Friday, November 30, 2007

Narrating a Music Lesson

I haven't had the chance to blog lately due to the hours I've spent at my Mother-in-law's bedside and the additional hours required to administrate our homeschool cooperative school. As a result, I've a head FULL of assorted bits of interesting things that just beg to be set in order. I remember feeling a little like this when I had a colicky baby and no time to write in my journal.

In one of my recent reads, Writing to Learn, William Zinsser makes the challenge to write about something that is intangible rather than concrete. For example, a music lesson. It is one thing to write descriptively about a work of art or a photograph~~~the reader can LOOK at what is being discussed. But to describe a musical technique requires the ability to conjure up sensory information of a different sort. In the author's own words:
"Writing about music also made me a better musician. The need to write clearly about an art form that the reader can never see or hear; one that evaporates with the playing of each note, forced me to think harder about the structure of music--about what I was trying to learn."
Zinsser's approach here is related, I think, to the concept of narration. Homeschoolers, especially of the Charlotte Mason variety, are well familiar with this technique of "telling back" what has been learned. In a homeschool setting, this most often involves telling back an episode in a book. But I'm finding that this deceivingly simple exercise is valuable in other settings, too.

The music lesson is just one "non book" example. How about narrating the way in which a math problem is solved? Or describing how to do a flip on the trampoline? Have you ever tried to describe in detail an elegant meal that you enjoyed?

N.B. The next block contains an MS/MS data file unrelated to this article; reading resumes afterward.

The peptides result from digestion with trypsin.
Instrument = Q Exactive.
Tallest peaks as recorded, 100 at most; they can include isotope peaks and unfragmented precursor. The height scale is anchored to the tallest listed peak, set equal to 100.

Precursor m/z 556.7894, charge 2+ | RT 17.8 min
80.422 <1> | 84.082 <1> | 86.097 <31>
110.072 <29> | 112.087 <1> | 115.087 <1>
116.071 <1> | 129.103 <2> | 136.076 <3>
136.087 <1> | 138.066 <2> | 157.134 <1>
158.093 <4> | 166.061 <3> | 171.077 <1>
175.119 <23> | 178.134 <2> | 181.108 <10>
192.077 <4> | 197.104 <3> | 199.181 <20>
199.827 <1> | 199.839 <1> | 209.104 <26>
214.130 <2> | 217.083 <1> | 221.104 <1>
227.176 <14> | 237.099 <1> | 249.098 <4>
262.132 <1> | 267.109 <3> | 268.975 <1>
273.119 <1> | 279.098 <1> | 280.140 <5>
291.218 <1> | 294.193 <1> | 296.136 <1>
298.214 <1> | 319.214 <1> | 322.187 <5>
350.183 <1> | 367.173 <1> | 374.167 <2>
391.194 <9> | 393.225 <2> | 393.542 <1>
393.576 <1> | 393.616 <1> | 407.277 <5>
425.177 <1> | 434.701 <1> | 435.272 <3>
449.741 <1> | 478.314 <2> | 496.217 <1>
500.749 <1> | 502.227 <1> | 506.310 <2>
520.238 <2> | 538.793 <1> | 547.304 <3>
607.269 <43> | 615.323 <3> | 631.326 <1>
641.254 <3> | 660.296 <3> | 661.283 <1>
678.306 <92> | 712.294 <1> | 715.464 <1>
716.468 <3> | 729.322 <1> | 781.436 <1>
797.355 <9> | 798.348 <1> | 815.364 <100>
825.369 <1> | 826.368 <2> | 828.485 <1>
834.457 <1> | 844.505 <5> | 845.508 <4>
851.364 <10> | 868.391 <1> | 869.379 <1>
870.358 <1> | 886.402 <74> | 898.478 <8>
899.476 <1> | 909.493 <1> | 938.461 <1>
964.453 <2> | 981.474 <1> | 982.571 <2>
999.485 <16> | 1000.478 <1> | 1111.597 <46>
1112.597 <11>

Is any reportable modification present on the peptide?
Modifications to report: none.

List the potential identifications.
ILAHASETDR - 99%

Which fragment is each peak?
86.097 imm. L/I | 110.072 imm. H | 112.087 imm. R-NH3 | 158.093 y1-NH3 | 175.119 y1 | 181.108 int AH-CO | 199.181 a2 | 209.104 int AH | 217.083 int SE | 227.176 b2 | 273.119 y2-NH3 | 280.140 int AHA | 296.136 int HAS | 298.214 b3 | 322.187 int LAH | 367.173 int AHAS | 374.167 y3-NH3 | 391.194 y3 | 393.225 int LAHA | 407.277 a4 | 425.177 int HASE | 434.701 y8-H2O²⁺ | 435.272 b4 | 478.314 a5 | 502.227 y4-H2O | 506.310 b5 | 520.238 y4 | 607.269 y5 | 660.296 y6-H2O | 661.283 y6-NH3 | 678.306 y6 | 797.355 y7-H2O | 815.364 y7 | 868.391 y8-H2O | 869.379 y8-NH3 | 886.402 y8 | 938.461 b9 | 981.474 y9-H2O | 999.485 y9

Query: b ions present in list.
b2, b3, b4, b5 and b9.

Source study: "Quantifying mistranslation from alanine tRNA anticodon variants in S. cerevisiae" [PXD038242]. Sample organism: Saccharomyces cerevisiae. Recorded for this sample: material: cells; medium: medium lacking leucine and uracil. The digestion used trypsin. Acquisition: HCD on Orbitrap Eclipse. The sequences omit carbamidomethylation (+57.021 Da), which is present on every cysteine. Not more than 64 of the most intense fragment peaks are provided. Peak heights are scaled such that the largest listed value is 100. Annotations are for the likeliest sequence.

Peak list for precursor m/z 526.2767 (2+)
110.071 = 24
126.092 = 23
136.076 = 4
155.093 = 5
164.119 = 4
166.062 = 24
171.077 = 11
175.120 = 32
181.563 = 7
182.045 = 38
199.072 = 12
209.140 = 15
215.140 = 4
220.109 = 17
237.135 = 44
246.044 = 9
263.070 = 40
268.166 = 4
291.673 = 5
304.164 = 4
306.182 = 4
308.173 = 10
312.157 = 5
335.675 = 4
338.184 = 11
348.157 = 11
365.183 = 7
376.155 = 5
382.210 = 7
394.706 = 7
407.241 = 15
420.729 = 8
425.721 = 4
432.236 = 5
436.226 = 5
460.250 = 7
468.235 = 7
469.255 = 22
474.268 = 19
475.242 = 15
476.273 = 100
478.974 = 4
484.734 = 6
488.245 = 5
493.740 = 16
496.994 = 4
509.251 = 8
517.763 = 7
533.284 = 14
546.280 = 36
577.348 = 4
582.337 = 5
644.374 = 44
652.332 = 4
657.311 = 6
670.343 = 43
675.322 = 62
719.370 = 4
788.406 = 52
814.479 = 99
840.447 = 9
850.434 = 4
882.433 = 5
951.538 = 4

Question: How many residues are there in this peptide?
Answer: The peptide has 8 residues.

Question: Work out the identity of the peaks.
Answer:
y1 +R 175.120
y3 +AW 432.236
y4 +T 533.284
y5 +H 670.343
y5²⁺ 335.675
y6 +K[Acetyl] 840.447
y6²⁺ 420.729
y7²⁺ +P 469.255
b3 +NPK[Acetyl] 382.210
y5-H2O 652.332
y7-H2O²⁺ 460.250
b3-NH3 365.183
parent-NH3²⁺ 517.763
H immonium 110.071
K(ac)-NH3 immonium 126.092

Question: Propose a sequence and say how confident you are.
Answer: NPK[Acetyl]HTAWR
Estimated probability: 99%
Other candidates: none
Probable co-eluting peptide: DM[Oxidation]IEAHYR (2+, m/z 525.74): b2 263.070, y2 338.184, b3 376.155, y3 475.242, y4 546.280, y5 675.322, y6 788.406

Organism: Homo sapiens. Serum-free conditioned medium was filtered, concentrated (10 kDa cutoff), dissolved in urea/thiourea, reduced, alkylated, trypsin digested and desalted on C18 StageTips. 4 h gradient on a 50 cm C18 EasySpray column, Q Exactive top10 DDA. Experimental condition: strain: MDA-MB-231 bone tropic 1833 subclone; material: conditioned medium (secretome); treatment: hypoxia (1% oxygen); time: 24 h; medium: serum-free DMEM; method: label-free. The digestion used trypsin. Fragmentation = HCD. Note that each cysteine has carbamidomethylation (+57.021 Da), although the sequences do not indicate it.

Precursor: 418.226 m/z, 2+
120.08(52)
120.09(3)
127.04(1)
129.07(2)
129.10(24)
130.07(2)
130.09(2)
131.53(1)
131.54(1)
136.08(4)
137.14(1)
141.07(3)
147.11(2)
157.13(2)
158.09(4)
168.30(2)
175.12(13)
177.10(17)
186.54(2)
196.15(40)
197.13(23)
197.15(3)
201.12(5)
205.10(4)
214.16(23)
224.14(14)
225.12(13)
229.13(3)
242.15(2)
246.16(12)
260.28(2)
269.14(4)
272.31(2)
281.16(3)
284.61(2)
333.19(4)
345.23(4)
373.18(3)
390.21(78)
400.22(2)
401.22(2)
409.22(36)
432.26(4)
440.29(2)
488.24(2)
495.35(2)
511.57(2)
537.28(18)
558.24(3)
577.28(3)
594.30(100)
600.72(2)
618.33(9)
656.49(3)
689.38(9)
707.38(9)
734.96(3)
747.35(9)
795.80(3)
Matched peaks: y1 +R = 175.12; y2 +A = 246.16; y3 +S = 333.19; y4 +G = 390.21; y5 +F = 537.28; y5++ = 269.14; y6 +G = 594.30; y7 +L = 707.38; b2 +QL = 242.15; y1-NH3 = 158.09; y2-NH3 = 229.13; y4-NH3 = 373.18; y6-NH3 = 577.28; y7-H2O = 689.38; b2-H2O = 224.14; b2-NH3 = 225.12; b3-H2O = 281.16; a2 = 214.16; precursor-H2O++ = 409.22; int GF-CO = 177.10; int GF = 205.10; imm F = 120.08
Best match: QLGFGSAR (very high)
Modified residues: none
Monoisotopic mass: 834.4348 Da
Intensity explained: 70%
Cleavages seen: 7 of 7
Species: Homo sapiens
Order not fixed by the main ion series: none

Oral "tellings" are perfect for young children, but writing the narrations adds a new level of learning. Even adults find it challenging! I know this because I've tried tackling some of the writing assignments I've given to my children.

Zinsser tells us that writing forces the brain to reason in a linear, sequential way and thus is ideally suited to help us tackle subjects that we might view as difficult. When we write, we must break it down into bite-sized morsels and that is far less intimidating than sorting through a huge mass of information.

I have two very excellent writers in the family. But I have noticed that when I choose the "Achilles Heel" subject as a writing assignment, the result is less-than-excellent. So I am taking Zinsser's advice which includes:
*Providing excellent models of good writing across the curriculum
*Taking the time to write across-the-board, even where symbols are commonly preferred
(math, music, physics, etc.)

J. Henri Fabre, the famous French writer and entomologist, honed his incredible writing ability over a period of 20+ years by writing textbooks. His care in writing enabled him to later pen books that have been described as the "Insects' Homer". His words sing, even after being translated into different languages.

The lesson I learn from Fabre is that writing is a lifetime pursuit! I'm excited that my own learning continues to unfold as I oversee the education of my children.

Life is rich!

For more on the subject of narration, take a look at Belinda's post entitled "Narration-but With No Books!"

1 comment:

ichthys said...

Interesting idea...a tip to try...I have written poetry about the impact of music for example. But following the spirit's moving is the key to my inspiration.